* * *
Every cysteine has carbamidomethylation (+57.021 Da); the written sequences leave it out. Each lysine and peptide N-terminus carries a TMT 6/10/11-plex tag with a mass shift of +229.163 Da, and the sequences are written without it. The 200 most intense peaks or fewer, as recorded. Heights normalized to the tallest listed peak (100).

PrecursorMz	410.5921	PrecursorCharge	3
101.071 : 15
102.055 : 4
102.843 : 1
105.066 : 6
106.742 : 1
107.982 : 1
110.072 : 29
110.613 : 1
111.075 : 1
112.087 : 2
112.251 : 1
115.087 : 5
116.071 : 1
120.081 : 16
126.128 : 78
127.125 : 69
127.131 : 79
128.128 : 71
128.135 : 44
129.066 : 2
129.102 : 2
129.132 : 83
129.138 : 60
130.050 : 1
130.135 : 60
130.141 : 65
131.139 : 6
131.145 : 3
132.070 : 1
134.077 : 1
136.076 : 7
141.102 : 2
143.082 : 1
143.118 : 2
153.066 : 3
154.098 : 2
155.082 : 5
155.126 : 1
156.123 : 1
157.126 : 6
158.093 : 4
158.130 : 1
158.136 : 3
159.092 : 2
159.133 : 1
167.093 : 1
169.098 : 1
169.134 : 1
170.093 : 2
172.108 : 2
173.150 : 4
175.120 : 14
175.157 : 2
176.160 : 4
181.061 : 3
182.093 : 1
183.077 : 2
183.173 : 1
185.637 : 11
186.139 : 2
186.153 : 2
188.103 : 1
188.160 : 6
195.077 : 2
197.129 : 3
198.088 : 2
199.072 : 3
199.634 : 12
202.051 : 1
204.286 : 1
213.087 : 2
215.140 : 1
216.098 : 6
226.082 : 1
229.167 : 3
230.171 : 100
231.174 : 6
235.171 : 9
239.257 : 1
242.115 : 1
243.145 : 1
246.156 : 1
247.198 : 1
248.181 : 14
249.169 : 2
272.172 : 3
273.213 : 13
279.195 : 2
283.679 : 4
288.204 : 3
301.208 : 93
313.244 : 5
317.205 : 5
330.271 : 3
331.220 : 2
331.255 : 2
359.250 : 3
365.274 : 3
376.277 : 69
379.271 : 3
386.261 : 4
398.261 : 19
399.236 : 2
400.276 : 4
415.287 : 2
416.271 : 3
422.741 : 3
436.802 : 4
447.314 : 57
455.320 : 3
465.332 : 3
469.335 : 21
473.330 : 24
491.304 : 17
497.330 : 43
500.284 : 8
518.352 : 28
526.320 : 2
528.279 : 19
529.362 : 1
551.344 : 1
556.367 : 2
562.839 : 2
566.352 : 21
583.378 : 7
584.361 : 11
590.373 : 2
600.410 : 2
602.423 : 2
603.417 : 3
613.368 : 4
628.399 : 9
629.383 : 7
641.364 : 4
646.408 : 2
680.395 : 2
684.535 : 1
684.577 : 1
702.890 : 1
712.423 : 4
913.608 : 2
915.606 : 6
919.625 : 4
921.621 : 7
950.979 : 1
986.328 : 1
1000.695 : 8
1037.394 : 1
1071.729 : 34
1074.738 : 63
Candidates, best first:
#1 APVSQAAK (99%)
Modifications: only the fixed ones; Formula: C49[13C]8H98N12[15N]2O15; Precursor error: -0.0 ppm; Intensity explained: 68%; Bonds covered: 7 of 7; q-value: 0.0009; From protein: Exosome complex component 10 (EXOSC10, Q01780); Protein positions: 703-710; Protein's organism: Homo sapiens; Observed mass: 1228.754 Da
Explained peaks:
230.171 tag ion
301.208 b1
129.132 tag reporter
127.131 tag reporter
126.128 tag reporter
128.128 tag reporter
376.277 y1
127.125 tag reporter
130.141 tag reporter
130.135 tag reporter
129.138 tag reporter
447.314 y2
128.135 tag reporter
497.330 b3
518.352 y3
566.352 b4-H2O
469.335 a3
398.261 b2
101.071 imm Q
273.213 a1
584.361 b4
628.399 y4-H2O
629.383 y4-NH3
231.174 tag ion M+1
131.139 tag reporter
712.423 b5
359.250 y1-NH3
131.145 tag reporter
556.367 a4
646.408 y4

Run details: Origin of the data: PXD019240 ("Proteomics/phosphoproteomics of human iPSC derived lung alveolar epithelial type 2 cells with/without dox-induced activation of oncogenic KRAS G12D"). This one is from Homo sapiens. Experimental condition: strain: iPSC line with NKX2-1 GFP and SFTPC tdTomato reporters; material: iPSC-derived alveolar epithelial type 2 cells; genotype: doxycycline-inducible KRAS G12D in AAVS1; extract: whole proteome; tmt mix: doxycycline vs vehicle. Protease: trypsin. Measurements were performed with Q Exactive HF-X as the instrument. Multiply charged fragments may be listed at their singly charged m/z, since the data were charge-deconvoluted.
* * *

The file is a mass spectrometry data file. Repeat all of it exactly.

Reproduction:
Every cysteine has carbamidomethylation (+57.021 Da); the written sequences leave it out. Each lysine and peptide N-terminus carries a TMT 6/10/11-plex tag with a mass shift of +229.163 Da, and the sequences are written without it. The 200 most intense peaks or fewer, as recorded. Heights normalized to the tallest listed peak (100).

PrecursorMz	410.5921	PrecursorCharge	3
101.071 : 15
102.055 : 4
102.843 : 1
105.066 : 6
106.742 : 1
107.982 : 1
110.072 : 29
110.613 : 1
111.075 : 1
112.087 : 2
112.251 : 1
115.087 : 5
116.071 : 1
120.081 : 16
126.128 : 78
127.125 : 69
127.131 : 79
128.128 : 71
128.135 : 44
129.066 : 2
129.102 : 2
129.132 : 83
129.138 : 60
130.050 : 1
130.135 : 60
130.141 : 65
131.139 : 6
131.145 : 3
132.070 : 1
134.077 : 1
136.076 : 7
141.102 : 2
143.082 : 1
143.118 : 2
153.066 : 3
154.098 : 2
155.082 : 5
155.126 : 1
156.123 : 1
157.126 : 6
158.093 : 4
158.130 : 1
158.136 : 3
159.092 : 2
159.133 : 1
167.093 : 1
169.098 : 1
169.134 : 1
170.093 : 2
172.108 : 2
173.150 : 4
175.120 : 14
175.157 : 2
176.160 : 4
181.061 : 3
182.093 : 1
183.077 : 2
183.173 : 1
185.637 : 11
186.139 : 2
186.153 : 2
188.103 : 1
188.160 : 6
195.077 : 2
197.129 : 3
198.088 : 2
199.072 : 3
199.634 : 12
202.051 : 1
204.286 : 1
213.087 : 2
215.140 : 1
216.098 : 6
226.082 : 1
229.167 : 3
230.171 : 100
231.174 : 6
235.171 : 9
239.257 : 1
242.115 : 1
243.145 : 1
246.156 : 1
247.198 : 1
248.181 : 14
249.169 : 2
272.172 : 3
273.213 : 13
279.195 : 2
283.679 : 4
288.204 : 3
301.208 : 93
313.244 : 5
317.205 : 5
330.271 : 3
331.220 : 2
331.255 : 2
359.250 : 3
365.274 : 3
376.277 : 69
379.271 : 3
386.261 : 4
398.261 : 19
399.236 : 2
400.276 : 4
415.287 : 2
416.271 : 3
422.741 : 3
436.802 : 4
447.314 : 57
455.320 : 3
465.332 : 3
469.335 : 21
473.330 : 24
491.304 : 17
497.330 : 43
500.284 : 8
518.352 : 28
526.320 : 2
528.279 : 19
529.362 : 1
551.344 : 1
556.367 : 2
562.839 : 2
566.352 : 21
583.378 : 7
584.361 : 11
590.373 : 2
600.410 : 2
602.423 : 2
603.417 : 3
613.368 : 4
628.399 : 9
629.383 : 7
641.364 : 4
646.408 : 2
680.395 : 2
684.535 : 1
684.577 : 1
702.890 : 1
712.423 : 4
913.608 : 2
915.606 : 6
919.625 : 4
921.621 : 7
950.979 : 1
986.328 : 1
1000.695 : 8
1037.394 : 1
1071.729 : 34
1074.738 : 63
Candidates, best first:
#1 APVSQAAK (99%)
Modifications: only the fixed ones; Formula: C49[13C]8H98N12[15N]2O15; Precursor error: -0.0 ppm; Intensity explained: 68%; Bonds covered: 7 of 7; q-value: 0.0009; From protein: Exosome complex component 10 (EXOSC10, Q01780); Protein positions: 703-710; Protein's organism: Homo sapiens; Observed mass: 1228.754 Da
Explained peaks:
230.171 tag ion
301.208 b1
129.132 tag reporter
127.131 tag reporter
126.128 tag reporter
128.128 tag reporter
376.277 y1
127.125 tag reporter
130.141 tag reporter
130.135 tag reporter
129.138 tag reporter
447.314 y2
128.135 tag reporter
497.330 b3
518.352 y3
566.352 b4-H2O
469.335 a3
398.261 b2
101.071 imm Q
273.213 a1
584.361 b4
628.399 y4-H2O
629.383 y4-NH3
231.174 tag ion M+1
131.139 tag reporter
712.423 b5
359.250 y1-NH3
131.145 tag reporter
556.367 a4
646.408 y4

Run details: Origin of the data: PXD019240 ("Proteomics/phosphoproteomics of human iPSC derived lung alveolar epithelial type 2 cells with/without dox-induced activation of oncogenic KRAS G12D"). This one is from Homo sapiens. Experimental condition: strain: iPSC line with NKX2-1 GFP and SFTPC tdTomato reporters; material: iPSC-derived alveolar epithelial type 2 cells; genotype: doxycycline-inducible KRAS G12D in AAVS1; extract: whole proteome; tmt mix: doxycycline vs vehicle. Protease: trypsin. Measurements were performed with Q Exactive HF-X as the instrument. Multiply charged fragments may be listed at their singly charged m/z, since the data were charge-deconvoluted.